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Nancy's Notes - October 1, 2015

Toddler Time, “37 Seconds” by Stephanie Arnold, “The Wright Brothers” by David McCullough.

         October 1 we will be starting our Toddlertime program. This is for children age three and under. Participants will enjoy a short story or two, a fingerplay, some singing, and often an activity. A parent or caretaker must be in attendance as it is a time of interaction with the child. We begin at 9:30 a.m. and are busy for approximately 20 minutes. The children then spend some time looking at books and puzzles and also checkout materials. To register call the library at 532-3673.

The afterlife holds an interest for many people. If this is something that intrigues you, “37 Seconds”, might be something you would enjoy. When she was pregnant with her second child, Stephanie Arnold had an overwhelming premonition that she would die during the delivery. Though she tried to tell the medical team and her family what was going to happen, neither the doctors nor her family gave her warnings credibility. Finding no physical indications that anything was wrong, they attributed her apprehension to hormones and anxiety. One member of the medical team did take her concerns seriously enough, and made the decision to order extra units of blood “just in case.” Then, during the delivery, Stephanie suffered a rare Amniotic Fluid Embolism. She went into cardiac arrest and flat-lined for 37 seconds. She died. Using the supplementary blood, the medical team revived her, and she remained unconscious for more than six days. After months of recovery, Stephanie began to remember details of her experience, details she knew because she had witnessed the entire dramatic event, including her death, from outside her body.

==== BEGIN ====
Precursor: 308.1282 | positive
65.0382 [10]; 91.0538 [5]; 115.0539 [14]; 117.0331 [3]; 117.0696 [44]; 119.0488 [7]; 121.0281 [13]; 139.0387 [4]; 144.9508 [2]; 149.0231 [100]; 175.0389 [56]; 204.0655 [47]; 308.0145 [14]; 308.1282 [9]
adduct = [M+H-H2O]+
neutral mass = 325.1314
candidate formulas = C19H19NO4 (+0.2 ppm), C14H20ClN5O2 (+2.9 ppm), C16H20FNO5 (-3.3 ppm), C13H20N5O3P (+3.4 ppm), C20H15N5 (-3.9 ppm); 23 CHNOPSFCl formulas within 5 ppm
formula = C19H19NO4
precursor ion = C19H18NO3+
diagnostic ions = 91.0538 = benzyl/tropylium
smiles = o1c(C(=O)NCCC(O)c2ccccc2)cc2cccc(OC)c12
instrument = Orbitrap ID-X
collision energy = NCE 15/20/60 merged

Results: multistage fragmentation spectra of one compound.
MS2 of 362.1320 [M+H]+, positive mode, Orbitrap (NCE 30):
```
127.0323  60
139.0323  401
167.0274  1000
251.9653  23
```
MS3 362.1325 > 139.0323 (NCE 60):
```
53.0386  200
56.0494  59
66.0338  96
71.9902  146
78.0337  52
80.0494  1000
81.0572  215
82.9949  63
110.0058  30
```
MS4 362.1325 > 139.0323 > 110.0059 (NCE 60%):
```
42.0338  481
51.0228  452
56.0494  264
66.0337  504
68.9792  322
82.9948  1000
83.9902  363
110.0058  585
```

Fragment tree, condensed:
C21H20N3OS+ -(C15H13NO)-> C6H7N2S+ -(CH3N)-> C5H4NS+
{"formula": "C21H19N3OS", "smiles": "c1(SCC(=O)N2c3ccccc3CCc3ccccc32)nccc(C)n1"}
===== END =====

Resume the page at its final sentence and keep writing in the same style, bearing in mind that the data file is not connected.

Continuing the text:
Receiving good reviews is, “The Wright Brothers”, by David McCullough. On a winter day in 1903, in North Carolina, two brothers from Ohio changed history. But it would take the world some time to believe they had constructed a powered machine carrying a pilot. The brothers, Orville and Wilber, were a couple of unschooled Dayton bicycle mechanics who were men of courage and determination with ceaseless curiosities. Much of this they attributed to their upbringing. The house they lived in had no electricity or indoor plumbing, but there were plenty of books. When they worked together, no problem seemed to be insurmountable. Wilbur was a genius and Orville had mechanical ingenuity. They had no more than a public high school education, little money and no contacts in high places, but they never stopped their “mission” to take to the air.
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